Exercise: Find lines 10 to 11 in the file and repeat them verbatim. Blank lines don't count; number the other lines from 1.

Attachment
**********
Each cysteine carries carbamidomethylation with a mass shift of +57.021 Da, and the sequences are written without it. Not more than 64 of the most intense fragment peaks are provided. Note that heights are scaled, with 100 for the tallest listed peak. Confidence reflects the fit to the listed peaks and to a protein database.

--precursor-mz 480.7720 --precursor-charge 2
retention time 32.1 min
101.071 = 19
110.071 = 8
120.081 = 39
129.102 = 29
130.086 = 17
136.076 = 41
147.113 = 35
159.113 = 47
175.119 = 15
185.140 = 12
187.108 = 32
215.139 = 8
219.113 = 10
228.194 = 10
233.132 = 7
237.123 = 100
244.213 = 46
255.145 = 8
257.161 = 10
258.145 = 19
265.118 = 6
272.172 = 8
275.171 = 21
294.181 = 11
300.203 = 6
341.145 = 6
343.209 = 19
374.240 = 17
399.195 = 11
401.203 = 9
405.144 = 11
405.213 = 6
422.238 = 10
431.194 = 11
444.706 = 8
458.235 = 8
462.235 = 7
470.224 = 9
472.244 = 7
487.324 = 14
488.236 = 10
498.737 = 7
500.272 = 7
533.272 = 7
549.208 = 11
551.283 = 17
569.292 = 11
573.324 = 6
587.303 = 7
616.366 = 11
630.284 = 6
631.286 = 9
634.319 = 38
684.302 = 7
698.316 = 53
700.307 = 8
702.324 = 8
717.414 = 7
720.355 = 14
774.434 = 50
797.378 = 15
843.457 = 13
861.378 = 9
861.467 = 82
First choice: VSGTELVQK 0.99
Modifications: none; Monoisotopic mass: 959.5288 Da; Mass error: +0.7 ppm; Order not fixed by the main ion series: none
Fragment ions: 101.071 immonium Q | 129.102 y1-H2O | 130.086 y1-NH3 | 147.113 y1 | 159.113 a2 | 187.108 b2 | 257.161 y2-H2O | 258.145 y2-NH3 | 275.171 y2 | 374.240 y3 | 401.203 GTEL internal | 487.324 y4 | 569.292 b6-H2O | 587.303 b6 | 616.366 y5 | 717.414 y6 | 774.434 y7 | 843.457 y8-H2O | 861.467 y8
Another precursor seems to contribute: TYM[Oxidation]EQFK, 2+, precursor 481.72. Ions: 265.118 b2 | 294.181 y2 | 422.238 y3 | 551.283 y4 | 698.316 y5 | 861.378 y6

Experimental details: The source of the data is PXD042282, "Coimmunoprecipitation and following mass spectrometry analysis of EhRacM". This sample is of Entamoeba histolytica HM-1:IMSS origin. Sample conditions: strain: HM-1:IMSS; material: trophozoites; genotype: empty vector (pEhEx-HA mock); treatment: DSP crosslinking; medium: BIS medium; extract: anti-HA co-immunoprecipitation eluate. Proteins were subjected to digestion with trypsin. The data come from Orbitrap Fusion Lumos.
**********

147.113 = 35
159.113 = 47